Pondering introductory mechanics has made me think again about some foundational issues that I've wondered about in the past. Mach's Principle is the idea, put forward by Ernst Mach, that the inertial properties of matter depend somehow on the distribution of matter at far away points in the universe. The classic thought experiment toted out to highlight this idea is "Newton's bucket". Imagine a bucket filled with water. Start rotating the bucket (relative to the "fixed stars") about it's central axis of symmetry. After transients damp away due to viscosity of the water, the water's surface will have assumed a parabolic shape. In a (non-inertial) frame of reference that co-rotates with the bucket, an observer would say that the surface of the liquid is always locally normal to the vector sum of the gravitational force (which wants to pull the liquid down relative to the bucket) and the (fictitious, and present because we're working in a rotating frame) centrifugal force (which is directed radially outward from the rotation axis). [In an inertial frame of reference, the water has arranged itself so that the gradient in hydrostatic forces provides the centripetal force needed to keep the water rotating about the axis at a constant radius.] This rotating bucket business, by the way, is a great way to make parabolic mirrors for telescopes.
Mach was worried about what rotation really means here. What if there were no "fixed stars"? What if there were no other matter in the universe than the bucket and liquid? Moreover, what if the bucket were "still", and we rotated the whole rest of the universe about the bucket? Would that somehow pull the liquid into the parabolic shape? This kind of thinking has been difficult to discuss mathematically, but was on Einstein's mind when he was coming up with general relativity. What does acceleration mean in an otherwise empty universe? There seems to be reason to think that what we see as inertial effects (e.g., the appearance of fictitious forces in rotating reference frames) has some deep connection with the distribution of matter in the far away universe. This is very weird, because a central tenet of modern physics that physics is local (except in certain very well defined quantum mechanical problems).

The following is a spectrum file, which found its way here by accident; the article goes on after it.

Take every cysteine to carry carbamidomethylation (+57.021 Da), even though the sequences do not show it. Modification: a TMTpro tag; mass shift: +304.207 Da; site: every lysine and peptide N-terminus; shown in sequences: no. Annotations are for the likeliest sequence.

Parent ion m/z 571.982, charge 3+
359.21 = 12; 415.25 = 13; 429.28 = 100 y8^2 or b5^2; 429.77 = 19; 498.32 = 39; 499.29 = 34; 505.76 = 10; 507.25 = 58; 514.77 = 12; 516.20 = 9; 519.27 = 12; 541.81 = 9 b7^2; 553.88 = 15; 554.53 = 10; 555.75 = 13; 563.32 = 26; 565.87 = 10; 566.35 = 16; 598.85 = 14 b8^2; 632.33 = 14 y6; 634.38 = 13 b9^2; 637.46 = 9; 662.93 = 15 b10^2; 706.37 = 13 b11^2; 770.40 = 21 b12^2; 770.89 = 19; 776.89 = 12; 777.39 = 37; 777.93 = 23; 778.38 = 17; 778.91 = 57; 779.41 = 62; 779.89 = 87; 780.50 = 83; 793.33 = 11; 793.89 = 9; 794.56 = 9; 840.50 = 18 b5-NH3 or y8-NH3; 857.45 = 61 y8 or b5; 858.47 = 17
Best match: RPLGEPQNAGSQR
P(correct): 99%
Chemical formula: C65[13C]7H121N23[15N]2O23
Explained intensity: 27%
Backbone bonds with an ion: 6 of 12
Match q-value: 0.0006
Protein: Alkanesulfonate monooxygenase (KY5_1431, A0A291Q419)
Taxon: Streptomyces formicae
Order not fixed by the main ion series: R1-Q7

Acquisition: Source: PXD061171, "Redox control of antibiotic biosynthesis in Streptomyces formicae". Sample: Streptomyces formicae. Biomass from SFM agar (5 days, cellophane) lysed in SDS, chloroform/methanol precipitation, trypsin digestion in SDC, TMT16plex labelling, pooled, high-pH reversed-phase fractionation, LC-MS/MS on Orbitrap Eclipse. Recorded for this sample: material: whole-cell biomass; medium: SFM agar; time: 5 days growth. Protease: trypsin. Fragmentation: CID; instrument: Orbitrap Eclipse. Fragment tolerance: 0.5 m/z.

The thing that's been knawing away at the back of my mind when thinking about this is the following. There is a big overall dipole moment in the cosmic microwave background. That means, roughly speaking, that we are moving relative to the center-of-mass frame of reference of the matter of the universe. We could imagine boosting our velocity just so as to null out the dipole contribution to the CMB; then we'd be in an inertial frame co-moving with the overall mass distribution of the universe. If inertial properties are tied somehow to the overall mass distribution in the universe, then shouldn't the center-of-mass frame of reference of the universe somehow be special? Some high energy theorist may tell me this is all trivial, but I'd like to have that conversation. Ahh well. It's fun that basic undergrad physics can still raise profound (at least to me) issues.